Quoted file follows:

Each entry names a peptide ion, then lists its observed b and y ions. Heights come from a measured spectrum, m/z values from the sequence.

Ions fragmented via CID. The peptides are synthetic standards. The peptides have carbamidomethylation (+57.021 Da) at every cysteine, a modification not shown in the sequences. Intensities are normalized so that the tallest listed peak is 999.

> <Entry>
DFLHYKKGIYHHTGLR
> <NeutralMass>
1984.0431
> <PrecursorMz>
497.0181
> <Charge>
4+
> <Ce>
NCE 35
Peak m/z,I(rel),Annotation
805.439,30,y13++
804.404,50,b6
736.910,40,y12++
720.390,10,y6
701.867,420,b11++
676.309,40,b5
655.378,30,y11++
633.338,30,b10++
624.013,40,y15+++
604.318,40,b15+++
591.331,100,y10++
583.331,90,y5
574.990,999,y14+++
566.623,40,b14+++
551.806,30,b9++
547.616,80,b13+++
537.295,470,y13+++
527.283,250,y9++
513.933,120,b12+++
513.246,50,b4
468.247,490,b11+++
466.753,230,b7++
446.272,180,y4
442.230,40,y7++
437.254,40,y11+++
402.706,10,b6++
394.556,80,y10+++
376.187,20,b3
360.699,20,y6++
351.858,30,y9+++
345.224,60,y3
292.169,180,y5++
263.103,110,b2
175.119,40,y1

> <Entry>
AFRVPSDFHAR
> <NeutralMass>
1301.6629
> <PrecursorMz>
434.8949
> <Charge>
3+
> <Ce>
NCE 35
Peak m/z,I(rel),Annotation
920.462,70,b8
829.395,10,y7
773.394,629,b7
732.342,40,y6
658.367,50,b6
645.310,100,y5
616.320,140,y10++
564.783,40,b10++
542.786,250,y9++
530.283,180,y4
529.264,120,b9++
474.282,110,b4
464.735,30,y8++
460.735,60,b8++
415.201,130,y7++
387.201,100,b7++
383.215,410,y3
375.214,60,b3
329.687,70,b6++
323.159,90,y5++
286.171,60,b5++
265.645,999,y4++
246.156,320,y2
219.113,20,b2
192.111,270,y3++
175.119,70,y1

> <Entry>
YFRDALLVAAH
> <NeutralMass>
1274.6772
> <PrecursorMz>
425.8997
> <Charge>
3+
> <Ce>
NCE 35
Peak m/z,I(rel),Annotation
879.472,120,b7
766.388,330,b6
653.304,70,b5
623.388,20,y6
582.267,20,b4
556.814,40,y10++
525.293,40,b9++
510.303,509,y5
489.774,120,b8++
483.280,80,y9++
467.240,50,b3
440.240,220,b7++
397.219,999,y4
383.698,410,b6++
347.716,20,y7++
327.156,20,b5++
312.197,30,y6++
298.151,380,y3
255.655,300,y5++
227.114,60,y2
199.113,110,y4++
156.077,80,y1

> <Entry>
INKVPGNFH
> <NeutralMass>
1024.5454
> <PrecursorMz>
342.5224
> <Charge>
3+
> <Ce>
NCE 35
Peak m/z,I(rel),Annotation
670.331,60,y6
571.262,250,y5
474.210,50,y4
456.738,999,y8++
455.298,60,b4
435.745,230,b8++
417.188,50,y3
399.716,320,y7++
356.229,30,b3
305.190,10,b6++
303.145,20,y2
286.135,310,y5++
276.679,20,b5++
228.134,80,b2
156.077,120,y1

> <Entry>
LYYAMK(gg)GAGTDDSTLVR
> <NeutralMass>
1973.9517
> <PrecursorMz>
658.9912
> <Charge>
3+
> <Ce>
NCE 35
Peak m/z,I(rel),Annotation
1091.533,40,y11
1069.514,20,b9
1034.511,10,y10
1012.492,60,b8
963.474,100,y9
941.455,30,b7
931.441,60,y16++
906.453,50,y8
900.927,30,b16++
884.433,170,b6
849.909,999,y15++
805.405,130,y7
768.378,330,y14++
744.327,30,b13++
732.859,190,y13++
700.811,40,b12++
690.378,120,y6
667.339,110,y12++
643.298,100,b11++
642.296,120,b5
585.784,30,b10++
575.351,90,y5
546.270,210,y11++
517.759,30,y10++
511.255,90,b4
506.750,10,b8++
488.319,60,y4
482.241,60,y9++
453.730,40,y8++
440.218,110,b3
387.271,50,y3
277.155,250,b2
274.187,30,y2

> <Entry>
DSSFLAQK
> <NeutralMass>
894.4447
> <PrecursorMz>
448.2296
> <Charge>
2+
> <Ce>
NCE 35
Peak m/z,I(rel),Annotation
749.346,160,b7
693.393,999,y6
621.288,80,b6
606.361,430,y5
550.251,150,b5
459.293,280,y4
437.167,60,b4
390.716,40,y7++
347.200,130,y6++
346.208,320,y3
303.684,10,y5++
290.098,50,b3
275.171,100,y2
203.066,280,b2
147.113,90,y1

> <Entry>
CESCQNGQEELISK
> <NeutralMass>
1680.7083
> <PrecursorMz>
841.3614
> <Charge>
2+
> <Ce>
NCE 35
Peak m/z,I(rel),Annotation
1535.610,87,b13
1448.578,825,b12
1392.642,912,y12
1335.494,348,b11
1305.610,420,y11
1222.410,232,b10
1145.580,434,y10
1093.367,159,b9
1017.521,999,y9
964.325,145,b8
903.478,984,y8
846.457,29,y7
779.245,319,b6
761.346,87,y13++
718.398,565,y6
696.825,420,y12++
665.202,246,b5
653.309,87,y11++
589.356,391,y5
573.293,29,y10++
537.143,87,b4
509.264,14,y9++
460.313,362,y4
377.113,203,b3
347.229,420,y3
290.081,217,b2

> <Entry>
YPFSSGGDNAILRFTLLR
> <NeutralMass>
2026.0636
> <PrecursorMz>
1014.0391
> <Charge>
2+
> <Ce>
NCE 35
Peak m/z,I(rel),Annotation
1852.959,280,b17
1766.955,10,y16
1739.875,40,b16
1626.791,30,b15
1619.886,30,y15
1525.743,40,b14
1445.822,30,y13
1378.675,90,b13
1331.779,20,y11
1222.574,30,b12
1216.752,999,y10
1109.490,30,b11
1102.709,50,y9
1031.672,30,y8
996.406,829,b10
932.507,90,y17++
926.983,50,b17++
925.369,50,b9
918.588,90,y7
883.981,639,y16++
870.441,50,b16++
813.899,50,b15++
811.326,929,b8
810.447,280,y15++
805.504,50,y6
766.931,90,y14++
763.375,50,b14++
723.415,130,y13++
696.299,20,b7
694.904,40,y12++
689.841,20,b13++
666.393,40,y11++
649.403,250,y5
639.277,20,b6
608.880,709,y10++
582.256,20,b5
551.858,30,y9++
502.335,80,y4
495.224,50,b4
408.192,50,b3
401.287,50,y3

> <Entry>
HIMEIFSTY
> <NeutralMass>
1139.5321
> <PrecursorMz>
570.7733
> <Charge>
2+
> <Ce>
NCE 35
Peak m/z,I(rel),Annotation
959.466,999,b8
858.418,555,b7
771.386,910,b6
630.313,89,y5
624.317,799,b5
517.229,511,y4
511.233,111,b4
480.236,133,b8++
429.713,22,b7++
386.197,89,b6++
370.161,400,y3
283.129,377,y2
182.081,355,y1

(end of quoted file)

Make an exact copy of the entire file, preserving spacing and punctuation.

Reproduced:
Each entry names a peptide ion, then lists its observed b and y ions. Heights come from a measured spectrum, m/z values from the sequence.

Ions fragmented via CID. The peptides are synthetic standards. The peptides have carbamidomethylation (+57.021 Da) at every cysteine, a modification not shown in the sequences. Intensities are normalized so that the tallest listed peak is 999.

> <Entry>
DFLHYKKGIYHHTGLR
> <NeutralMass>
1984.0431
> <PrecursorMz>
497.0181
> <Charge>
4+
> <Ce>
NCE 35
Peak m/z,I(rel),Annotation
805.439,30,y13++
804.404,50,b6
736.910,40,y12++
720.390,10,y6
701.867,420,b11++
676.309,40,b5
655.378,30,y11++
633.338,30,b10++
624.013,40,y15+++
604.318,40,b15+++
591.331,100,y10++
583.331,90,y5
574.990,999,y14+++
566.623,40,b14+++
551.806,30,b9++
547.616,80,b13+++
537.295,470,y13+++
527.283,250,y9++
513.933,120,b12+++
513.246,50,b4
468.247,490,b11+++
466.753,230,b7++
446.272,180,y4
442.230,40,y7++
437.254,40,y11+++
402.706,10,b6++
394.556,80,y10+++
376.187,20,b3
360.699,20,y6++
351.858,30,y9+++
345.224,60,y3
292.169,180,y5++
263.103,110,b2
175.119,40,y1

> <Entry>
AFRVPSDFHAR
> <NeutralMass>
1301.6629
> <PrecursorMz>
434.8949
> <Charge>
3+
> <Ce>
NCE 35
Peak m/z,I(rel),Annotation
920.462,70,b8
829.395,10,y7
773.394,629,b7
732.342,40,y6
658.367,50,b6
645.310,100,y5
616.320,140,y10++
564.783,40,b10++
542.786,250,y9++
530.283,180,y4
529.264,120,b9++
474.282,110,b4
464.735,30,y8++
460.735,60,b8++
415.201,130,y7++
387.201,100,b7++
383.215,410,y3
375.214,60,b3
329.687,70,b6++
323.159,90,y5++
286.171,60,b5++
265.645,999,y4++
246.156,320,y2
219.113,20,b2
192.111,270,y3++
175.119,70,y1

> <Entry>
YFRDALLVAAH
> <NeutralMass>
1274.6772
> <PrecursorMz>
425.8997
> <Charge>
3+
> <Ce>
NCE 35
Peak m/z,I(rel),Annotation
879.472,120,b7
766.388,330,b6
653.304,70,b5
623.388,20,y6
582.267,20,b4
556.814,40,y10++
525.293,40,b9++
510.303,509,y5
489.774,120,b8++
483.280,80,y9++
467.240,50,b3
440.240,220,b7++
397.219,999,y4
383.698,410,b6++
347.716,20,y7++
327.156,20,b5++
312.197,30,y6++
298.151,380,y3
255.655,300,y5++
227.114,60,y2
199.113,110,y4++
156.077,80,y1

> <Entry>
INKVPGNFH
> <NeutralMass>
1024.5454
> <PrecursorMz>
342.5224
> <Charge>
3+
> <Ce>
NCE 35
Peak m/z,I(rel),Annotation
670.331,60,y6
571.262,250,y5
474.210,50,y4
456.738,999,y8++
455.298,60,b4
435.745,230,b8++
417.188,50,y3
399.716,320,y7++
356.229,30,b3
305.190,10,b6++
303.145,20,y2
286.135,310,y5++
276.679,20,b5++
228.134,80,b2
156.077,120,y1

> <Entry>
LYYAMK(gg)GAGTDDSTLVR
> <NeutralMass>
1973.9517
> <PrecursorMz>
658.9912
> <Charge>
3+
> <Ce>
NCE 35
Peak m/z,I(rel),Annotation
1091.533,40,y11
1069.514,20,b9
1034.511,10,y10
1012.492,60,b8
963.474,100,y9
941.455,30,b7
931.441,60,y16++
906.453,50,y8
900.927,30,b16++
884.433,170,b6
849.909,999,y15++
805.405,130,y7
768.378,330,y14++
744.327,30,b13++
732.859,190,y13++
700.811,40,b12++
690.378,120,y6
667.339,110,y12++
643.298,100,b11++
642.296,120,b5
585.784,30,b10++
575.351,90,y5
546.270,210,y11++
517.759,30,y10++
511.255,90,b4
506.750,10,b8++
488.319,60,y4
482.241,60,y9++
453.730,40,y8++
440.218,110,b3
387.271,50,y3
277.155,250,b2
274.187,30,y2

> <Entry>
DSSFLAQK
> <NeutralMass>
894.4447
> <PrecursorMz>
448.2296
> <Charge>
2+
> <Ce>
NCE 35
Peak m/z,I(rel),Annotation
749.346,160,b7
693.393,999,y6
621.288,80,b6
606.361,430,y5
550.251,150,b5
459.293,280,y4
437.167,60,b4
390.716,40,y7++
347.200,130,y6++
346.208,320,y3
303.684,10,y5++
290.098,50,b3
275.171,100,y2
203.066,280,b2
147.113,90,y1

> <Entry>
CESCQNGQEELISK
> <NeutralMass>
1680.7083
> <PrecursorMz>
841.3614
> <Charge>
2+
> <Ce>
NCE 35
Peak m/z,I(rel),Annotation
1535.610,87,b13
1448.578,825,b12
1392.642,912,y12
1335.494,348,b11
1305.610,420,y11
1222.410,232,b10
1145.580,434,y10
1093.367,159,b9
1017.521,999,y9
964.325,145,b8
903.478,984,y8
846.457,29,y7
779.245,319,b6
761.346,87,y13++
718.398,565,y6
696.825,420,y12++
665.202,246,b5
653.309,87,y11++
589.356,391,y5
573.293,29,y10++
537.143,87,b4
509.264,14,y9++
460.313,362,y4
377.113,203,b3
347.229,420,y3
290.081,217,b2

> <Entry>
YPFSSGGDNAILRFTLLR
> <NeutralMass>
2026.0636
> <PrecursorMz>
1014.0391
> <Charge>
2+
> <Ce>
NCE 35
Peak m/z,I(rel),Annotation
1852.959,280,b17
1766.955,10,y16
1739.875,40,b16
1626.791,30,b15
1619.886,30,y15
1525.743,40,b14
1445.822,30,y13
1378.675,90,b13
1331.779,20,y11
1222.574,30,b12
1216.752,999,y10
1109.490,30,b11
1102.709,50,y9
1031.672,30,y8
996.406,829,b10
932.507,90,y17++
926.983,50,b17++
925.369,50,b9
918.588,90,y7
883.981,639,y16++
870.441,50,b16++
813.899,50,b15++
811.326,929,b8
810.447,280,y15++
805.504,50,y6
766.931,90,y14++
763.375,50,b14++
723.415,130,y13++
696.299,20,b7
694.904,40,y12++
689.841,20,b13++
666.393,40,y11++
649.403,250,y5
639.277,20,b6
608.880,709,y10++
582.256,20,b5
551.858,30,y9++
502.335,80,y4
495.224,50,b4
408.192,50,b3
401.287,50,y3

> <Entry>
HIMEIFSTY
> <NeutralMass>
1139.5321
> <PrecursorMz>
570.7733
> <Charge>
2+
> <Ce>
NCE 35
Peak m/z,I(rel),Annotation
959.466,999,b8
858.418,555,b7
771.386,910,b6
630.313,89,y5
624.317,799,b5
517.229,511,y4
511.233,111,b4
480.236,133,b8++
429.713,22,b7++
386.197,89,b6++
370.161,400,y3
283.129,377,y2
182.081,355,y1